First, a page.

Montenegro secures funds for construction of wastewater treatment plant in its capital
Montenegro September 22, 2017
Montenegro has secured most of the needed funds for the construction of a wastewater treatment plant in Podgorica, worth EUR 50 million. The international tender for the construction of the plant is expected to be published in the first quarter of 2018.
Two loan agreements has been today signed between the Government of Montenegro and the German Development Bank (KfW), as well the Western Balkans Investment Framework (WBIF) grant agreement for the construction of a wastewater treatment plant in Podgorica.
The project, worth EUR 50.35 million, will be financed by two KfW loans worth EUR 30 million and 5 million respectively, and by the grant of EUR 10.15 million. The remaining EUR 5.2 million will be provided by the city authorities or the WBIF grants for which they plan to apply in the next call.
“The project’s goal is to improve the collection and treatment of wastewater at affordable costs and in an environmentally sound manner,” Montenegrin Finance Minister Darko Radunović said after signing the agreements.
He added that this project will greatly contribute to the protection of the environment, especially local and regional water areas, which are located downstream, thus improving the living conditions of the population.
Experts said that some 50 percent of the city’s wastewater flows directly into the Morača River without treatment which poses a danger to Lake Skadar, shared by Montenegro and Albania, and underground waters. The project should improve the condition of the Morača River, the Boljesestre water source and Lake Skadra.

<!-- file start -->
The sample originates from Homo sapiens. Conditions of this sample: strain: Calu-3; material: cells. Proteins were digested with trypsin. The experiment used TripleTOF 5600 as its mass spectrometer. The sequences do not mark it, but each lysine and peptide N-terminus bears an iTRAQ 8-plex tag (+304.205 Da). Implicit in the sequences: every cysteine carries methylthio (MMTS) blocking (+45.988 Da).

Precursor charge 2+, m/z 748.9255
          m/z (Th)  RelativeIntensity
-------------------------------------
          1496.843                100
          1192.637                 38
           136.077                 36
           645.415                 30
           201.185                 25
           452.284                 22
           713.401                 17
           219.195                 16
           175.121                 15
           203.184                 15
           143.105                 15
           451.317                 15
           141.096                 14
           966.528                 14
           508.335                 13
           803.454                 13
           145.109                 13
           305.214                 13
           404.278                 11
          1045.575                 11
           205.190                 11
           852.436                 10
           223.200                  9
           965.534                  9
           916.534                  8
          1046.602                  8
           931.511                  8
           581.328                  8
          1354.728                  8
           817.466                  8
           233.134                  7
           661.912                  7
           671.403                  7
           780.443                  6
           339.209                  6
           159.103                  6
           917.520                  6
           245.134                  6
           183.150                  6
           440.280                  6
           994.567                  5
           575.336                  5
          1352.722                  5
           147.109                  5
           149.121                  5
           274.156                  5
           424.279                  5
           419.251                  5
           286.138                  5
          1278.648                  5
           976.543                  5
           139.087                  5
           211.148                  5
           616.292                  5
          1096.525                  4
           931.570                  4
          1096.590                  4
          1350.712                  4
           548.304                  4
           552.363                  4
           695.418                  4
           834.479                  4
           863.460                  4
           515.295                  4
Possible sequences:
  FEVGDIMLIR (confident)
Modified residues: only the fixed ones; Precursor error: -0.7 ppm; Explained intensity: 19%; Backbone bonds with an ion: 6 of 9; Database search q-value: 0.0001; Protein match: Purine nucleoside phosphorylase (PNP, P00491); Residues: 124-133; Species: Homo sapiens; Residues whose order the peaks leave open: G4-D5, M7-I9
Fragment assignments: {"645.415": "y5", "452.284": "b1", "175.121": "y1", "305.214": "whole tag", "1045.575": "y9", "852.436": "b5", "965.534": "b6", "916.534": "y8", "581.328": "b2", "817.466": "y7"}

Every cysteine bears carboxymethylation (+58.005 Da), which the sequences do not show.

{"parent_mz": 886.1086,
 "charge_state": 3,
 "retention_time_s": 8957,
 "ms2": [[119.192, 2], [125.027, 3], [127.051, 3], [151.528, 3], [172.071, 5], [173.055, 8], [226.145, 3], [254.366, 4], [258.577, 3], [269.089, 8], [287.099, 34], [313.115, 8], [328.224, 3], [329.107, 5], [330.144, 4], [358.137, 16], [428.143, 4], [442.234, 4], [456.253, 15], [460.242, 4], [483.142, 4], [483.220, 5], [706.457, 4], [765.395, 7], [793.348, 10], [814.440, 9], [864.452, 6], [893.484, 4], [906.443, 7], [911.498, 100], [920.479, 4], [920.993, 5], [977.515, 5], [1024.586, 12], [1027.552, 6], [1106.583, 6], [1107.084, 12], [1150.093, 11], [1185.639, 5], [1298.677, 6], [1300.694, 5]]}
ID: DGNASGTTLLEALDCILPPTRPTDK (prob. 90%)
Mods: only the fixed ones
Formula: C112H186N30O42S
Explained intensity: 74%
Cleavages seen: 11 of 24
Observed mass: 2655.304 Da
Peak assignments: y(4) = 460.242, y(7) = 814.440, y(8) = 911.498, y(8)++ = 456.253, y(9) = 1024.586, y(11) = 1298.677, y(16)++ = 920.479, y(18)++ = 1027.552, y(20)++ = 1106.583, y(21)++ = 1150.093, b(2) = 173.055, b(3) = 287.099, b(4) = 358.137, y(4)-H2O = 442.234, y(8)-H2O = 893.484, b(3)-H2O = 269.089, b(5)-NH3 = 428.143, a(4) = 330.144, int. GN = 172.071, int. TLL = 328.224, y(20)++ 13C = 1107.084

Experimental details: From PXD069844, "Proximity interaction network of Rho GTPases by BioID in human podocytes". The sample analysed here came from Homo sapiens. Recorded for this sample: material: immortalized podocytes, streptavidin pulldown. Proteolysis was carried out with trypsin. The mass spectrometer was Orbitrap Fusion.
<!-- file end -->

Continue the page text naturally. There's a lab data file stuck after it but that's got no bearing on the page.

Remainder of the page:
International tender to be called next year
Vladan Vučelić, director of public water and sewer utility Vodovod i kanalizacija, announced that the prequalification process for the selection of a consultant will be completed by the end of next week.
“I expect that in two months at latest we will get an expert consultant with whom we will prepare tender documents, and publish an international tender in the first quarter of the next year,” Vučelić said.
The German companies Fichtner and Avi Plan have drawn up studies which include solutions for the waste water purification systems in the Montenegrin capital.
Podgorica has a waste water purification plant but experts have warned that the facility, which was built some time in the 1970s, has neither the capacities to handle the amount of waste water generated in the city nor can it treat those waters adequately.